Recently Russell Coker blogged about “an obstacle for women in the IT industry”, where the obstacle in question is apparently how women sometimes respond to men like they are trying to pick them up. On one hand there is certainly a point to be made about people (men and women) who assume the worst when someone is communicating with them and then close down communications. However, I think Russell used really bad examples which end up making his post pretty upsetting for a lot of women, and pretty dumb for general readers. My synopsis of the unfortunate points is below to help Russell and others avoid such divisive writing and hopefully better understand the issues:
- Saying that “well according to Pia’s research, statistically less than 45% of linux.conf.au attendees are likely to be trying to pick up” doesn’t make it a non-issue. This is unfortunately saying “so only 200-300 people might try a come-on line”. Yeah, that really makes women want to attend linux.conf.au! For the record I’ve never had someone try a come-on line with me at linux.conf.au. I’m sure it happens but there are by far more awesome people at linux.conf.au than not 🙂 and I would hate to think that comments like this turn women off coming to linux.conf.au and miss out on such a fantastic experience!
- Citing a couple of examples doesn’t mean you’ve proven something conclusively – Russell basically says “this Lenovo guy found that a woman was uncomfortable when approached in an airport” and “well I had an experience with a woman at a FOSS conferences and they told me they had a boyfriend when I was just trying to talk!”. He seems to think this conclusively means all women are doing this to themselves in the IT sector. It is worth mentioning most people wouldn’t feel comfortable if a salesperson came up to them in an airport unsolicited, the Lenovo guys post only mentioned _one_ incident of this which wasn’t even the point of his post, and as Matthew Garrett points out in Russell’s comments, Russell has an overly familiar approach even to strangers, which I can imagine would make a person feel a bit uncomfortable, and if some women decide to say they have a boyfriend (or girlfriend) to preempt the behaviour, then that isn’t exactly unexpected. Actually, I’m not sure why this would be offensive anyway. They’ve made clear what this isn’t to avoid any confusion, and now you can get on with discussion.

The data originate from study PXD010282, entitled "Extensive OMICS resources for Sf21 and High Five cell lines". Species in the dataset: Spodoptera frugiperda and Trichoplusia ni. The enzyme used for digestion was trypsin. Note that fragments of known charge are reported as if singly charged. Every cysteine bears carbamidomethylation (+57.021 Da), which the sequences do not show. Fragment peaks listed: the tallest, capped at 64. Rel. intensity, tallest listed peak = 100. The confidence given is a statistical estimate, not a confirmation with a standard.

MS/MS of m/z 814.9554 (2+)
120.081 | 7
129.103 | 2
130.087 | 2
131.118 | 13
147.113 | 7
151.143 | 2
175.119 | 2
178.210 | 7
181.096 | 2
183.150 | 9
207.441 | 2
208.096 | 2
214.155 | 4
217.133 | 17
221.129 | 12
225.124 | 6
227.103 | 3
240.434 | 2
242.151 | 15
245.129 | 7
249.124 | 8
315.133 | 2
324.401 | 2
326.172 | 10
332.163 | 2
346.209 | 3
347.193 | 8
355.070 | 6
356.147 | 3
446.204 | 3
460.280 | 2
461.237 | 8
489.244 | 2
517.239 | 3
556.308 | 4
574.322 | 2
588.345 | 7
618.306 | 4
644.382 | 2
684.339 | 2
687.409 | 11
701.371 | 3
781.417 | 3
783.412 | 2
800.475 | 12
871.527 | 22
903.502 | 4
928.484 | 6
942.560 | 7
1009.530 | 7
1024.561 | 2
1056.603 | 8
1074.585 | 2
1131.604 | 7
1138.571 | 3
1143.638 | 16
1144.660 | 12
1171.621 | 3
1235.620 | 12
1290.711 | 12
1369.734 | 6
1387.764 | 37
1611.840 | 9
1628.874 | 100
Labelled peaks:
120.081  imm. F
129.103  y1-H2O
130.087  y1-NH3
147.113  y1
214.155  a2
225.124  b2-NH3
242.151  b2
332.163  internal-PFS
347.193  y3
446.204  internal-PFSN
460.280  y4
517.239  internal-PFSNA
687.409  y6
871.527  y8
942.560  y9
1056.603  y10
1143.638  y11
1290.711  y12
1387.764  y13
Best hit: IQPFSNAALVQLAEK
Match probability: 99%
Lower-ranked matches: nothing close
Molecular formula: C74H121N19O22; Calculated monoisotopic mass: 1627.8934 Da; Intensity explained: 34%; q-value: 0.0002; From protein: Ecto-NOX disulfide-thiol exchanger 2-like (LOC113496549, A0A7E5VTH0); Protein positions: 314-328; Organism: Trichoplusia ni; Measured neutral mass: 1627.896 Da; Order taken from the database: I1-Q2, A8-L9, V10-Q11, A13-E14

- On this last point, there are unfortunately still (and will always likely be) jerks who do try to come on to other people without any invitation or interest (male and female) and as there are more men than women in many IT and FOSS communities, the statistical probability of a woman having already had this annoying and sometimes horrible experience is much higher than a guy, so isn’t it far better if the person you are talking to gets this possibility out of the way if for any reason she/he feels concerned about it? Don’t be so egotistical to think “but I wasn’t!” because how would she/he know and what experiences have led them to be concerned. Isn’t this a great reason to say “wow it is sad that some women in our community feel uncomfortable about this, what can I/our community do about it?”, rather than saying “I’ve got it! Women just need to stop assuming the worst!”.
- The Lenovo guys post didn’t talk about this issue at all, in fact most of the examples he gave weren’t gender specific, so assuming “gifts of free hardware and advice on technical issues related to computers were provided only to men because the reaction of women was bad enough that it wasnâ€™t worth the effort!” is completely bogus.
- The majority of experts in the IT industry are male in Australia, but not all countries. In countries where IT isn’t as gender associated as it is here there are a lot less problems.